Will Carleton, next to James Whitcomb Riley, was one of the best loved and most popular of America’s native poets. Farm Ballads, City Ballads, and Farm Legends and a dozen other volumes of his verses are classics of the native balladry. Old favorites, such as “The First Settlers Story,” “Over the Hill to the Poorhouse,” and “The Schoolmaster’s Guests” were known and recited across America in schools, churches, and the living rooms of thousands of literate Americans. Carleton’s poetry was also well received in Great Britain, where a series of lectures were delivered in 1884. Canadian poetry lovers also welcomed Carleton; he lectured there a number of times. Crisscrossing the United States from Maine to California, Will lectured as often as five times a week. His fees averaged fifty dollars per lecture from 1870 to his death in 1912. He began writing poetry as a schoolboy, and studied poetry and Latin with two fellow scholars, Alonzo Bragdon and Byron Finney, at the District School in Hudson. Bragdon and Finney became life-long friends and his most severe critics. Later, studying Latin and Greek – among other difficult subjects – at nearby Hillsdale College, he found time to write poetry, to lecture in small nearby towns, and to submit stories to the Hillsdale, Hudson, and Detroit newspapers. Graduating from Hillsdale in 1869, he worked briefly for the Chicago Rural, but returned to Hillsdale, where he published his first book of poems in 1871. The publication of his poem, “Betsey and I Are Out,” in the Toledo Blade and its reprint in Harper’s Illustrated Weekly led to a life-long relationship with the Harpers. The Harpers published dozens of his poems in the Weekly and, later, six volumes of his poetry, which sold a total of 600,000 copies. He married Adora Niles Goodell, the widow of a missionary who had died in Burma, in 1882. They moved to Brooklyn, New York, where they lived happily for the rest of their lives. Will wrote poetry at his home and on the road. He enjoyed speaking – eight times – at the famous Chautauqua Institution in western New York. Carleton and his fellow lecturers helped to shape the American conscience. His concern for the weak and helpless was reflected in a poem, “Over the Hill to the Poor House,” which became popular throughout the English-speaking world and was thought by many to have influenced the passage of President Franklin Roosevelt’s Social Security legislation. In 1894, Carleton started a magazine, Everywhere, which attained a circulation of 50,000, for which he, as editor, produced much of the content.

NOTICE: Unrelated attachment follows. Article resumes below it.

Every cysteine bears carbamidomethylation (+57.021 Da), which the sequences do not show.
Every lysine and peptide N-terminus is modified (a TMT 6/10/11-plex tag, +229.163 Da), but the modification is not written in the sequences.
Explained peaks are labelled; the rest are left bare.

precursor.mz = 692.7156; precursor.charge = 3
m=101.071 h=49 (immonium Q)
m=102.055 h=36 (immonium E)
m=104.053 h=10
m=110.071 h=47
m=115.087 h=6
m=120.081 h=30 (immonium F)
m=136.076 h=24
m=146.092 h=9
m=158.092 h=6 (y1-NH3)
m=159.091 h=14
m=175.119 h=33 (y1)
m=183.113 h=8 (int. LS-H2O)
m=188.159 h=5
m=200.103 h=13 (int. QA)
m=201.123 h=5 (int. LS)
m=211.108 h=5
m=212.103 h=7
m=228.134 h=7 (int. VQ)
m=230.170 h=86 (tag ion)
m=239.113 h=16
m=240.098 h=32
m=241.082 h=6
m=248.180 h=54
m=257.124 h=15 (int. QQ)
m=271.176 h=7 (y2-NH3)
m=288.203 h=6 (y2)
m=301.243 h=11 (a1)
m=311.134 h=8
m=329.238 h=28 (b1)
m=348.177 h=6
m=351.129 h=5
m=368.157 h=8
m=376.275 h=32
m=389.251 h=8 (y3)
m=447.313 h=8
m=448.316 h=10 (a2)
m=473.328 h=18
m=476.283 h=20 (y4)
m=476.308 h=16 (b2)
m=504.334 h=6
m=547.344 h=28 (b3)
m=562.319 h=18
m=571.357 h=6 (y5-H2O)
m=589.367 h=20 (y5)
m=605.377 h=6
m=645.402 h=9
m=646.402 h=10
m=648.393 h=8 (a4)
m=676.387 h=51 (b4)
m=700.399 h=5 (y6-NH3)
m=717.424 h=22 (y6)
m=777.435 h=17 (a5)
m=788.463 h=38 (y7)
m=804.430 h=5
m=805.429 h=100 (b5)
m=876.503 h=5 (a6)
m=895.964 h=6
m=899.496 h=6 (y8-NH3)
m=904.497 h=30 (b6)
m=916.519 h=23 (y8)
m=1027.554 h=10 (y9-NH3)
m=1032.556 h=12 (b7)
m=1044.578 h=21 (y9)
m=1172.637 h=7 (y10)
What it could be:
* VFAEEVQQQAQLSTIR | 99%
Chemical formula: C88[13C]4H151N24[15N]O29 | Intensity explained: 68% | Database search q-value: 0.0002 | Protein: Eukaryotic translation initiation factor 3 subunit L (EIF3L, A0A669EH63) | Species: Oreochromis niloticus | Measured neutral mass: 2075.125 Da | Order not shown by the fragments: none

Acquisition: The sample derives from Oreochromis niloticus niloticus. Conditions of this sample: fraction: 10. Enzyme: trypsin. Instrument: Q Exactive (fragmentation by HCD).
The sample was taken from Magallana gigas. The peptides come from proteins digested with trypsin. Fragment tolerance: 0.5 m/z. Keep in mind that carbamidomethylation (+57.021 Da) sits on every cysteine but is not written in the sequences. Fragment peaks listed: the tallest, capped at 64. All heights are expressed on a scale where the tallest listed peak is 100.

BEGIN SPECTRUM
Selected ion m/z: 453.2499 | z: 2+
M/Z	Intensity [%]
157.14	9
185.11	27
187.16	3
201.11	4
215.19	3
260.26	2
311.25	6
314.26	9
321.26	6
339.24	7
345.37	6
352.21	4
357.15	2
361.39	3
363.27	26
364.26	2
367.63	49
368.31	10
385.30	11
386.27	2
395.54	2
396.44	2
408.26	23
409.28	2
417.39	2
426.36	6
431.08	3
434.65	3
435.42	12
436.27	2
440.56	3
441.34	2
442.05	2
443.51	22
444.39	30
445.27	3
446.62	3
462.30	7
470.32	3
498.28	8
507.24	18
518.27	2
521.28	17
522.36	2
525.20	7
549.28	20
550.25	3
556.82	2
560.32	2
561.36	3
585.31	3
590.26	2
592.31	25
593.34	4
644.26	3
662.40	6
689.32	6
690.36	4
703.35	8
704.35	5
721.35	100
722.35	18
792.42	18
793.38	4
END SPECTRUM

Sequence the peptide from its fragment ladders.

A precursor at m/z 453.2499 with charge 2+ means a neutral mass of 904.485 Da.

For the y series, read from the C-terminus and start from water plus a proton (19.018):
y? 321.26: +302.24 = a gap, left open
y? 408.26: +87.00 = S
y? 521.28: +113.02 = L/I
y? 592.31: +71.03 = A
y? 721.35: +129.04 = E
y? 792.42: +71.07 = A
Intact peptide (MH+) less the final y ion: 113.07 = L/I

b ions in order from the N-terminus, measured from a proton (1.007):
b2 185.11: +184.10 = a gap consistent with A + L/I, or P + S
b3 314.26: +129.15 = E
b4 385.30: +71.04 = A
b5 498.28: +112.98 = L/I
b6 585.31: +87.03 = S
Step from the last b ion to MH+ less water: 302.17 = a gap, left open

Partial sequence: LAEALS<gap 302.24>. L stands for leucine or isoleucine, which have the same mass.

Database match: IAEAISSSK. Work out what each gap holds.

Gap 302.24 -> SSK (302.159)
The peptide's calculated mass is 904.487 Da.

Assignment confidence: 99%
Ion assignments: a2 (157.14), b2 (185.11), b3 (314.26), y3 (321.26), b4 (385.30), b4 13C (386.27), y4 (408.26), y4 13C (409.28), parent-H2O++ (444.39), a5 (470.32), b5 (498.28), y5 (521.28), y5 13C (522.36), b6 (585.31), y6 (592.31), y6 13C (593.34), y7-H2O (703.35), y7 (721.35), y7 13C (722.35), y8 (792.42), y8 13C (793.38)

Dr. Jerome A. Fallon has been a professor at Hillsdale College since 1967. After his retirement in 1997, he was named Professor Emeritus, and has continued to serve the college as a volunteer in numerous areas, including several years as college archivist. He was awarded the Bachelor’s and Master’s degrees from Michigan State University and the Doctorate from the University of Michigan, where he received a Fellowship in the Center for the Study of Higher Education. He has authored articles or reviews in publications such as Michigan History, The University Bookman, The American String Teacher, and The Superior Student, as well as the alumni magazines of Hillsdale College and Russell Sage College. He also published a sixty-page monograph, “The Will Carleton Poor House,” and numerous stories relating to Carleton in several Michigan and Ohio newspapers.